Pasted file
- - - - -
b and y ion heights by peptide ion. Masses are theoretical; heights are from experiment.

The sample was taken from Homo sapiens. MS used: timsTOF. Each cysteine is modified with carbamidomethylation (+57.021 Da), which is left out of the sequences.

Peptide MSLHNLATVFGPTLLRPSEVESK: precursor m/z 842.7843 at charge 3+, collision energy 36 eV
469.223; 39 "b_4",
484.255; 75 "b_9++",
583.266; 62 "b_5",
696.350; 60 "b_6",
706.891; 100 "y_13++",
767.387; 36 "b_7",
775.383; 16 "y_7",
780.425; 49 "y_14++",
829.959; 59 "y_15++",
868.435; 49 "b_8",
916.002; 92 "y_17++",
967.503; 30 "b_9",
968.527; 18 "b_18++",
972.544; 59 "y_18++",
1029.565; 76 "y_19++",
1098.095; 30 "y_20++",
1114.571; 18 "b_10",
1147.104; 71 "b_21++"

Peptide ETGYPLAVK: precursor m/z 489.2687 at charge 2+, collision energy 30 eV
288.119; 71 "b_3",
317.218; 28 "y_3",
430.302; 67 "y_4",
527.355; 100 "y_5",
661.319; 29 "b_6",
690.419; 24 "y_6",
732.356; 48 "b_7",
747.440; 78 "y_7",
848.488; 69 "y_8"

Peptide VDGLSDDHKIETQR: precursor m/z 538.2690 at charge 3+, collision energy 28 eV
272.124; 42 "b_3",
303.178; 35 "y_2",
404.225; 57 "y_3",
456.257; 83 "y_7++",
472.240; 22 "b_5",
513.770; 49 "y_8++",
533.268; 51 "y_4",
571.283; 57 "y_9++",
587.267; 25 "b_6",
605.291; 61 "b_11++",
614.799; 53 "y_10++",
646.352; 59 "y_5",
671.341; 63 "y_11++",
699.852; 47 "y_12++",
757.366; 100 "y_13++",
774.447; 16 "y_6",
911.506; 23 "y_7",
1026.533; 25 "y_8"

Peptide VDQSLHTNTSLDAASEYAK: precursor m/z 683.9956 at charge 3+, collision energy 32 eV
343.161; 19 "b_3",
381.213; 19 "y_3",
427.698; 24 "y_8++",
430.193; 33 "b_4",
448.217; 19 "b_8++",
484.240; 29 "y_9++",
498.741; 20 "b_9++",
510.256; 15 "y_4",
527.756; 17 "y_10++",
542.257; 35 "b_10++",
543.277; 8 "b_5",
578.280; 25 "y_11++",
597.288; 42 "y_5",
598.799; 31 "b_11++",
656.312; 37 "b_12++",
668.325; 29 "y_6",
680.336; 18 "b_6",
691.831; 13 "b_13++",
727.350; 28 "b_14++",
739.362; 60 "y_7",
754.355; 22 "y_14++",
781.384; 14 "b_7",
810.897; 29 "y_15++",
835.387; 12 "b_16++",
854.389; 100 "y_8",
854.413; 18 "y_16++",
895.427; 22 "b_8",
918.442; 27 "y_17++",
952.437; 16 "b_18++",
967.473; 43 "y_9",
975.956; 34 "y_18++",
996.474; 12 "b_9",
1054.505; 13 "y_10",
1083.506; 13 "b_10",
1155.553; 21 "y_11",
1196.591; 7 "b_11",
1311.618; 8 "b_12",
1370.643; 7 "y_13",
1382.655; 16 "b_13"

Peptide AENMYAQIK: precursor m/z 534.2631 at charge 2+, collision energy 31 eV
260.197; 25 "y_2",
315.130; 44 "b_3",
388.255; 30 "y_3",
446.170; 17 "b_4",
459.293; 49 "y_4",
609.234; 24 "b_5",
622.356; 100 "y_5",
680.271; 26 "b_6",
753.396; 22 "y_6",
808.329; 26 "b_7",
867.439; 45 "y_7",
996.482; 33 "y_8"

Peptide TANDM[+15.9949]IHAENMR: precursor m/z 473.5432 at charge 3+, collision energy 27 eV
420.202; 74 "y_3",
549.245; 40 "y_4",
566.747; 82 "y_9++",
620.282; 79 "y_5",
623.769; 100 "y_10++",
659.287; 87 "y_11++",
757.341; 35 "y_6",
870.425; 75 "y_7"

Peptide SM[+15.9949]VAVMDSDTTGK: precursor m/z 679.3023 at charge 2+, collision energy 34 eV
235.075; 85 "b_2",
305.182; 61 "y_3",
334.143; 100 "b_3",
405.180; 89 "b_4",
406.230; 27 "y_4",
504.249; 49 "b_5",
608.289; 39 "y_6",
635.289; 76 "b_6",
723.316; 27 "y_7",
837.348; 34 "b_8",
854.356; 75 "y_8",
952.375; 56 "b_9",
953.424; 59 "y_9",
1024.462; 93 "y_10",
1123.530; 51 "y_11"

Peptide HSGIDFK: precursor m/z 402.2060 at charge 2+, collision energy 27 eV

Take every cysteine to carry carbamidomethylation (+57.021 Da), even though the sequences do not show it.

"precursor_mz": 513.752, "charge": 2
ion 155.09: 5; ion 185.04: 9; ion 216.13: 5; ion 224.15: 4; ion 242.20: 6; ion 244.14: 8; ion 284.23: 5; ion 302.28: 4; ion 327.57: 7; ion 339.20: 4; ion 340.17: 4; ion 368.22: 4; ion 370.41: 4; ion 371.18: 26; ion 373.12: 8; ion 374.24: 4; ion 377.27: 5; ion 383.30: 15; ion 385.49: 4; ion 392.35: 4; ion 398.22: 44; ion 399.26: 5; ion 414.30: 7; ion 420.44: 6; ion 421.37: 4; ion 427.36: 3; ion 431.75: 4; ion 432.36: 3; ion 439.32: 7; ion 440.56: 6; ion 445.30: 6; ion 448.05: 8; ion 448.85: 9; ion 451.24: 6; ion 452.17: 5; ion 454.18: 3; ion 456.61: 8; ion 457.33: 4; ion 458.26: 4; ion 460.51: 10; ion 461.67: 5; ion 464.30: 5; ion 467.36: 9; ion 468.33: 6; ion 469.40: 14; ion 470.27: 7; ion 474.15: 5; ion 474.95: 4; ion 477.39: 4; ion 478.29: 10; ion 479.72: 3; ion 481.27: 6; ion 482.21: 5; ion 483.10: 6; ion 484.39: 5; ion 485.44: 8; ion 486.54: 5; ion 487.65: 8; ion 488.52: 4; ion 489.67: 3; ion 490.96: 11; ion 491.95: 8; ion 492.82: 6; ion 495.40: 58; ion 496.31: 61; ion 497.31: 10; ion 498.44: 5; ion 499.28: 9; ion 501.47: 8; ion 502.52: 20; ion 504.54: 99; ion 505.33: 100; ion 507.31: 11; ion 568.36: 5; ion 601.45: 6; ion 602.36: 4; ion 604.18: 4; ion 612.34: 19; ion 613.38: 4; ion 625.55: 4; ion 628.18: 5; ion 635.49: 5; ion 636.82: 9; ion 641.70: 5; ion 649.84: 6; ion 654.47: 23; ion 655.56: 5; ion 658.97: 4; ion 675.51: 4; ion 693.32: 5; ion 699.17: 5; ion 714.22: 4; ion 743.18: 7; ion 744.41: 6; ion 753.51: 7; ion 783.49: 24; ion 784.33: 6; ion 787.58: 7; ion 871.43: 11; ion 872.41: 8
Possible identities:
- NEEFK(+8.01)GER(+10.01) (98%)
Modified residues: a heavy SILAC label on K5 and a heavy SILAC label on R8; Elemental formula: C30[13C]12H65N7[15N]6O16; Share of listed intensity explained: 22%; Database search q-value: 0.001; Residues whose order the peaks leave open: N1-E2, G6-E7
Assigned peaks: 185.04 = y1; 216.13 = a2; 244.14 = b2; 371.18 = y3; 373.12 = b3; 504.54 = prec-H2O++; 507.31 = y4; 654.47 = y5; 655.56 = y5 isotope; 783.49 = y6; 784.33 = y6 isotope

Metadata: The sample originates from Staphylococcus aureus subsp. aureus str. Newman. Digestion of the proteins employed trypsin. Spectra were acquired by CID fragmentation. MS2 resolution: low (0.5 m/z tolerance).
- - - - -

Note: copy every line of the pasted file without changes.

b and y ion heights by peptide ion. Masses are theoretical; heights are from experiment.

The sample was taken from Homo sapiens. MS used: timsTOF. Each cysteine is modified with carbamidomethylation (+57.021 Da), which is left out of the sequences.

Peptide MSLHNLATVFGPTLLRPSEVESK: precursor m/z 842.7843 at charge 3+, collision energy 36 eV
469.223; 39 "b_4",
484.255; 75 "b_9++",
583.266; 62 "b_5",
696.350; 60 "b_6",
706.891; 100 "y_13++",
767.387; 36 "b_7",
775.383; 16 "y_7",
780.425; 49 "y_14++",
829.959; 59 "y_15++",
868.435; 49 "b_8",
916.002; 92 "y_17++",
967.503; 30 "b_9",
968.527; 18 "b_18++",
972.544; 59 "y_18++",
1029.565; 76 "y_19++",
1098.095; 30 "y_20++",
1114.571; 18 "b_10",
1147.104; 71 "b_21++"

Peptide ETGYPLAVK: precursor m/z 489.2687 at charge 2+, collision energy 30 eV
288.119; 71 "b_3",
317.218; 28 "y_3",
430.302; 67 "y_4",
527.355; 100 "y_5",
661.319; 29 "b_6",
690.419; 24 "y_6",
732.356; 48 "b_7",
747.440; 78 "y_7",
848.488; 69 "y_8"

Peptide VDGLSDDHKIETQR: precursor m/z 538.2690 at charge 3+, collision energy 28 eV
272.124; 42 "b_3",
303.178; 35 "y_2",
404.225; 57 "y_3",
456.257; 83 "y_7++",
472.240; 22 "b_5",
513.770; 49 "y_8++",
533.268; 51 "y_4",
571.283; 57 "y_9++",
587.267; 25 "b_6",
605.291; 61 "b_11++",
614.799; 53 "y_10++",
646.352; 59 "y_5",
671.341; 63 "y_11++",
699.852; 47 "y_12++",
757.366; 100 "y_13++",
774.447; 16 "y_6",
911.506; 23 "y_7",
1026.533; 25 "y_8"

Peptide VDQSLHTNTSLDAASEYAK: precursor m/z 683.9956 at charge 3+, collision energy 32 eV
343.161; 19 "b_3",
381.213; 19 "y_3",
427.698; 24 "y_8++",
430.193; 33 "b_4",
448.217; 19 "b_8++",
484.240; 29 "y_9++",
498.741; 20 "b_9++",
510.256; 15 "y_4",
527.756; 17 "y_10++",
542.257; 35 "b_10++",
543.277; 8 "b_5",
578.280; 25 "y_11++",
597.288; 42 "y_5",
598.799; 31 "b_11++",
656.312; 37 "b_12++",
668.325; 29 "y_6",
680.336; 18 "b_6",
691.831; 13 "b_13++",
727.350; 28 "b_14++",
739.362; 60 "y_7",
754.355; 22 "y_14++",
781.384; 14 "b_7",
810.897; 29 "y_15++",
835.387; 12 "b_16++",
854.389; 100 "y_8",
854.413; 18 "y_16++",
895.427; 22 "b_8",
918.442; 27 "y_17++",
952.437; 16 "b_18++",
967.473; 43 "y_9",
975.956; 34 "y_18++",
996.474; 12 "b_9",
1054.505; 13 "y_10",
1083.506; 13 "b_10",
1155.553; 21 "y_11",
1196.591; 7 "b_11",
1311.618; 8 "b_12",
1370.643; 7 "y_13",
1382.655; 16 "b_13"

Peptide AENMYAQIK: precursor m/z 534.2631 at charge 2+, collision energy 31 eV
260.197; 25 "y_2",
315.130; 44 "b_3",
388.255; 30 "y_3",
446.170; 17 "b_4",
459.293; 49 "y_4",
609.234; 24 "b_5",
622.356; 100 "y_5",
680.271; 26 "b_6",
753.396; 22 "y_6",
808.329; 26 "b_7",
867.439; 45 "y_7",
996.482; 33 "y_8"

Peptide TANDM[+15.9949]IHAENMR: precursor m/z 473.5432 at charge 3+, collision energy 27 eV
420.202; 74 "y_3",
549.245; 40 "y_4",
566.747; 82 "y_9++",
620.282; 79 "y_5",
623.769; 100 "y_10++",
659.287; 87 "y_11++",
757.341; 35 "y_6",
870.425; 75 "y_7"

Peptide SM[+15.9949]VAVMDSDTTGK: precursor m/z 679.3023 at charge 2+, collision energy 34 eV
235.075; 85 "b_2",
305.182; 61 "y_3",
334.143; 100 "b_3",
405.180; 89 "b_4",
406.230; 27 "y_4",
504.249; 49 "b_5",
608.289; 39 "y_6",
635.289; 76 "b_6",
723.316; 27 "y_7",
837.348; 34 "b_8",
854.356; 75 "y_8",
952.375; 56 "b_9",
953.424; 59 "y_9",
1024.462; 93 "y_10",
1123.530; 51 "y_11"

Peptide HSGIDFK: precursor m/z 402.2060 at charge 2+, collision energy 27 eV

Take every cysteine to carry carbamidomethylation (+57.021 Da), even though the sequences do not show it.

"precursor_mz": 513.752, "charge": 2
ion 155.09: 5; ion 185.04: 9; ion 216.13: 5; ion 224.15: 4; ion 242.20: 6; ion 244.14: 8; ion 284.23: 5; ion 302.28: 4; ion 327.57: 7; ion 339.20: 4; ion 340.17: 4; ion 368.22: 4; ion 370.41: 4; ion 371.18: 26; ion 373.12: 8; ion 374.24: 4; ion 377.27: 5; ion 383.30: 15; ion 385.49: 4; ion 392.35: 4; ion 398.22: 44; ion 399.26: 5; ion 414.30: 7; ion 420.44: 6; ion 421.37: 4; ion 427.36: 3; ion 431.75: 4; ion 432.36: 3; ion 439.32: 7; ion 440.56: 6; ion 445.30: 6; ion 448.05: 8; ion 448.85: 9; ion 451.24: 6; ion 452.17: 5; ion 454.18: 3; ion 456.61: 8; ion 457.33: 4; ion 458.26: 4; ion 460.51: 10; ion 461.67: 5; ion 464.30: 5; ion 467.36: 9; ion 468.33: 6; ion 469.40: 14; ion 470.27: 7; ion 474.15: 5; ion 474.95: 4; ion 477.39: 4; ion 478.29: 10; ion 479.72: 3; ion 481.27: 6; ion 482.21: 5; ion 483.10: 6; ion 484.39: 5; ion 485.44: 8; ion 486.54: 5; ion 487.65: 8; ion 488.52: 4; ion 489.67: 3; ion 490.96: 11; ion 491.95: 8; ion 492.82: 6; ion 495.40: 58; ion 496.31: 61; ion 497.31: 10; ion 498.44: 5; ion 499.28: 9; ion 501.47: 8; ion 502.52: 20; ion 504.54: 99; ion 505.33: 100; ion 507.31: 11; ion 568.36: 5; ion 601.45: 6; ion 602.36: 4; ion 604.18: 4; ion 612.34: 19; ion 613.38: 4; ion 625.55: 4; ion 628.18: 5; ion 635.49: 5; ion 636.82: 9; ion 641.70: 5; ion 649.84: 6; ion 654.47: 23; ion 655.56: 5; ion 658.97: 4; ion 675.51: 4; ion 693.32: 5; ion 699.17: 5; ion 714.22: 4; ion 743.18: 7; ion 744.41: 6; ion 753.51: 7; ion 783.49: 24; ion 784.33: 6; ion 787.58: 7; ion 871.43: 11; ion 872.41: 8
Possible identities:
- NEEFK(+8.01)GER(+10.01) (98%)
Modified residues: a heavy SILAC label on K5 and a heavy SILAC label on R8; Elemental formula: C30[13C]12H65N7[15N]6O16; Share of listed intensity explained: 22%; Database search q-value: 0.001; Residues whose order the peaks leave open: N1-E2, G6-E7
Assigned peaks: 185.04 = y1; 216.13 = a2; 244.14 = b2; 371.18 = y3; 373.12 = b3; 504.54 = prec-H2O++; 507.31 = y4; 654.47 = y5; 655.56 = y5 isotope; 783.49 = y6; 784.33 = y6 isotope

Metadata: The sample originates from Staphylococcus aureus subsp. aureus str. Newman. Digestion of the proteins employed trypsin. Spectra were acquired by CID fragmentation. MS2 resolution: low (0.5 m/z tolerance).